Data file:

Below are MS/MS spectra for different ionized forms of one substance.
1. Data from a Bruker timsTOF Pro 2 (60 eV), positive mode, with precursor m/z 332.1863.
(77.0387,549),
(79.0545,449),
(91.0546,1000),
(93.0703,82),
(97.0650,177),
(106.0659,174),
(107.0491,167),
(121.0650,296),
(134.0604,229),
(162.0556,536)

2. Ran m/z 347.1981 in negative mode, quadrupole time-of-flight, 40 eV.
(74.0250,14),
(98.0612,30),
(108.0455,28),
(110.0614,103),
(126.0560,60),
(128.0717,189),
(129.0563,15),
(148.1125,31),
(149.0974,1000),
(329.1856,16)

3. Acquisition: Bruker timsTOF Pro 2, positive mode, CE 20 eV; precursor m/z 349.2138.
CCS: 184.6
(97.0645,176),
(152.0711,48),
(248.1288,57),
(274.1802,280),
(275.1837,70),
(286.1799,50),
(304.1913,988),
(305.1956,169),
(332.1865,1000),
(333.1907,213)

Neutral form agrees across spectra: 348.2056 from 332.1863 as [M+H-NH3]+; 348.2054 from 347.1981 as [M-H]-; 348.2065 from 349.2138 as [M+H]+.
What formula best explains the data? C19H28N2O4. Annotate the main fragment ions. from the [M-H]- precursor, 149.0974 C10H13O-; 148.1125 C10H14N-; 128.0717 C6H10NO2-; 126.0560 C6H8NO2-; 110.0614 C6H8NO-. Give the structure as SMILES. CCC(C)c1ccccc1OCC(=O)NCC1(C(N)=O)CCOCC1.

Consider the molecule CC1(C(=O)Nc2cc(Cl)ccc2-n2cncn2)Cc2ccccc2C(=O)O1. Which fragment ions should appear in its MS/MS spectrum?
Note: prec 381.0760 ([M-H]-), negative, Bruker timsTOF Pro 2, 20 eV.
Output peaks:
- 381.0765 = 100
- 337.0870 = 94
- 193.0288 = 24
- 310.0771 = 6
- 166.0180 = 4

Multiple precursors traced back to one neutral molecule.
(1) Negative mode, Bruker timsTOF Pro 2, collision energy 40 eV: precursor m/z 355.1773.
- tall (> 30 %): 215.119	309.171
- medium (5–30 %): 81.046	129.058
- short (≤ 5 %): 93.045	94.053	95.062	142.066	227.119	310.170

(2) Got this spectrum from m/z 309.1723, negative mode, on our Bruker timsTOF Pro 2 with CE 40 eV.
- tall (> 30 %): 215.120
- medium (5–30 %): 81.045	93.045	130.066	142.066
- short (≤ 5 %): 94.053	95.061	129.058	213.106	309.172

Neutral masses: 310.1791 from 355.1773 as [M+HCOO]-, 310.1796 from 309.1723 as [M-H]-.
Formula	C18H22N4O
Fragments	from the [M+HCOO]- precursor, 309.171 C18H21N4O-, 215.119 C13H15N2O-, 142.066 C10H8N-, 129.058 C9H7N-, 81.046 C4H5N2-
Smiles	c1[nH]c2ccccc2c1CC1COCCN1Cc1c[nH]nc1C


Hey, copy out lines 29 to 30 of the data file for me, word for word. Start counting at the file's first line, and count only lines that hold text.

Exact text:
(274.1802,280),
(275.1837,70),